The nearly 50-page assessment addresses 54-key measures touching on everything from school climate to employee development and fiscal management, among other priorities. Joseph was charged with grading his leadership abilities in six goal areas and aligning those qualities with Key Performance Indicators that accompany the goals – both new structures for rigorous measurement the board and Joseph put in place since he arrived. The district further committed to greater accountability by developing a new Strategic Framework which sets clear priorities and measures that align with the budgeting process. In addition, to student achievement and increased accountability, the evaluation provides families and community members with details on progress made with better communication and customer service.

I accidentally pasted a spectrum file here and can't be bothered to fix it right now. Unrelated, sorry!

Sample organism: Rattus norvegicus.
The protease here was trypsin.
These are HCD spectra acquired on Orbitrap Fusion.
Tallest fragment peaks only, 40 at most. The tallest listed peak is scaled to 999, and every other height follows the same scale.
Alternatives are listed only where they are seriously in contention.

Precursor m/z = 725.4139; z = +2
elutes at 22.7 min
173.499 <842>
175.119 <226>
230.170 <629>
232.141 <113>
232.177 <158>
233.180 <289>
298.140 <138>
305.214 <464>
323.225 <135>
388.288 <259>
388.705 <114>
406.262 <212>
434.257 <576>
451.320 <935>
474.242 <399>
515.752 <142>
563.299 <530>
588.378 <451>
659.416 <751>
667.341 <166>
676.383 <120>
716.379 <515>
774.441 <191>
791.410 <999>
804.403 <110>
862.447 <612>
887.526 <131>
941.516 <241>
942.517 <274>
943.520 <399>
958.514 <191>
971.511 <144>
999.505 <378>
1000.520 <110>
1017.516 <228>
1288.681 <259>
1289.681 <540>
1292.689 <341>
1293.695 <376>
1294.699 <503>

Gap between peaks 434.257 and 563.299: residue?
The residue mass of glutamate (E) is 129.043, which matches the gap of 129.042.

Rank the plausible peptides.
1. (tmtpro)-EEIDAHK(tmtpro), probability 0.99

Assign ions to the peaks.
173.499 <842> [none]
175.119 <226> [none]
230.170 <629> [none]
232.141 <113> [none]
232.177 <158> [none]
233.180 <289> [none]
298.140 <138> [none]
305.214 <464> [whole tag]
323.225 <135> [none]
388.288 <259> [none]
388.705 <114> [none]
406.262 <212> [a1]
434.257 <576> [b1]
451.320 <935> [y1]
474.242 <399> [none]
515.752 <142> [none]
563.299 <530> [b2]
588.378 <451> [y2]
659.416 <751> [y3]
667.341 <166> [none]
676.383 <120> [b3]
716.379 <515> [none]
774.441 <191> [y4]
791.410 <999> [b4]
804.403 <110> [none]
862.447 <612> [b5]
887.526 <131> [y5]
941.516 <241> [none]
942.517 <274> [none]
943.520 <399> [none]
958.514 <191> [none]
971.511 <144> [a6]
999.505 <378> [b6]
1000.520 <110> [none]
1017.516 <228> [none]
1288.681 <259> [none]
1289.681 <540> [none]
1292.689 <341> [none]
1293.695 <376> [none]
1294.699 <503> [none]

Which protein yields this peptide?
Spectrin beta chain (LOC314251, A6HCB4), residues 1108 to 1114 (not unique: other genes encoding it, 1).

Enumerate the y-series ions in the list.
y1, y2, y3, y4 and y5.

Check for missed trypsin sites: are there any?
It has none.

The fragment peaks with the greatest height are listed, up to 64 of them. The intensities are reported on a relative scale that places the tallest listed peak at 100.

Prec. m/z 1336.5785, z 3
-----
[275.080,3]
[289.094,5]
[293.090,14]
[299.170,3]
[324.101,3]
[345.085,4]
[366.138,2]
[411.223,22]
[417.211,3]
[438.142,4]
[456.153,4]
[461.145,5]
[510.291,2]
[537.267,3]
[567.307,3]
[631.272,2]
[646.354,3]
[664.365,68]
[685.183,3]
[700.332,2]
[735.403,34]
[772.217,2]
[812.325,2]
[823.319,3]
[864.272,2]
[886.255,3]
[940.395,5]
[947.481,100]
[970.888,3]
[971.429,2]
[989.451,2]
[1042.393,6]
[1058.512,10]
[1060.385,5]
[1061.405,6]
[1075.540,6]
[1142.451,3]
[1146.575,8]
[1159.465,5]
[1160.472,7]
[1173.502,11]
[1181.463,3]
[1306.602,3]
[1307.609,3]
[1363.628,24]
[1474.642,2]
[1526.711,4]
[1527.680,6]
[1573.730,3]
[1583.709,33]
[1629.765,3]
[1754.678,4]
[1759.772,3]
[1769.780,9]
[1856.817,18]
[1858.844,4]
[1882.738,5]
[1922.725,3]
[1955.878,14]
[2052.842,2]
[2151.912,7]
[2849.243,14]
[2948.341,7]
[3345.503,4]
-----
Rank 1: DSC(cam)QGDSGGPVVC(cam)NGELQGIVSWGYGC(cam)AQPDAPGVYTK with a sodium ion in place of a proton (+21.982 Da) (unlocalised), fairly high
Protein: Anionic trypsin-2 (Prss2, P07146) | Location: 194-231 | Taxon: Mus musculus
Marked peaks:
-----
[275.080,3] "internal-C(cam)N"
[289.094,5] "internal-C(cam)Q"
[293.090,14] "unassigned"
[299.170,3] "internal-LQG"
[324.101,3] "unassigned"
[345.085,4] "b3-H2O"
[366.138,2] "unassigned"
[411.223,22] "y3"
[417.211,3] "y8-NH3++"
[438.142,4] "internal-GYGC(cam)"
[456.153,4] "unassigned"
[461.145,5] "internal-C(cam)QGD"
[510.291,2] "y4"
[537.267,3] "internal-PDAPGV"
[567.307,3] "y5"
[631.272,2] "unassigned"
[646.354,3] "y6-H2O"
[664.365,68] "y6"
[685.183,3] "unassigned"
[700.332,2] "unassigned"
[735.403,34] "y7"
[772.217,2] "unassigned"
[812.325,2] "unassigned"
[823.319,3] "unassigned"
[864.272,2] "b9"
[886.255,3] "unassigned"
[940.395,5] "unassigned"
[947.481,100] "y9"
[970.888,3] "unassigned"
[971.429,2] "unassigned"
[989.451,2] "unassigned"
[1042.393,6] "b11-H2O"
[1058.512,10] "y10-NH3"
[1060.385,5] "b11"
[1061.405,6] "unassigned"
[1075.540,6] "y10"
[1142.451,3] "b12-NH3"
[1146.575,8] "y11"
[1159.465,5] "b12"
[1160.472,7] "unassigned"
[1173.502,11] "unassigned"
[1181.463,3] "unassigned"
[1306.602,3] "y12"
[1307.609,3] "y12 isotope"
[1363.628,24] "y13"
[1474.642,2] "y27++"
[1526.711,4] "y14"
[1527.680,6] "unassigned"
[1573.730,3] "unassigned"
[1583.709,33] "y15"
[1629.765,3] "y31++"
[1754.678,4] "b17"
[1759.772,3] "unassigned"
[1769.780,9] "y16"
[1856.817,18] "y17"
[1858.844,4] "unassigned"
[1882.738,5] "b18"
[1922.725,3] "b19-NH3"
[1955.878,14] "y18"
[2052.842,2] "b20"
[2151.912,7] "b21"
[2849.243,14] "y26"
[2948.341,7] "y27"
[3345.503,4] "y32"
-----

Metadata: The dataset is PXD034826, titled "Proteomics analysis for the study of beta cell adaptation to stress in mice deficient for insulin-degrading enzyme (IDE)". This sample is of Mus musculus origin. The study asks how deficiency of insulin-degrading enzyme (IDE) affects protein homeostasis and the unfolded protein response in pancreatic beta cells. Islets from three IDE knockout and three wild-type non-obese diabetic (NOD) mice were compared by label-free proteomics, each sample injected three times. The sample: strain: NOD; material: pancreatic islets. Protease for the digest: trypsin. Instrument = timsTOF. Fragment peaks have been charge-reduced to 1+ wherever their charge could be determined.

When Joseph first arrived to the district, he assembled a transition team of business,

Dr. Shawn Joseph greets a Middle College High School student at a district announcement for the Early College program which will allow students to earn a high school diploma and college associate degree in four years and at no cost.

education and community leaders who sharply examined the challenges of the school district and made 121 recommendations to guide the director’s actions toward improving the system. To date, 91 of those recommendations have been successfully met, including all those addressing student achievement.

“As a co-chair of the Transition Team put into place at the beginning of Dr. Joseph’s tenure, I am very pleased with the progress we have seen in a very short period of time,” said David Williams II, vice chancellor for University Affairs and Athletics at Vanderbilt University. “The Transition Team conducted some very extensive research and made more than 100 recommendations designed to move the work of the system forward and to ensure continuous achievement. By all accounts, Dr. Joseph and his team have tackled these recommendations with a sense of urgency. I am encouraged by the positive work that has taken place so far and I commend the Board of Education on establishing a comprehensive evaluation process that clearly communicates our city’s expectations for excellence in the school system.”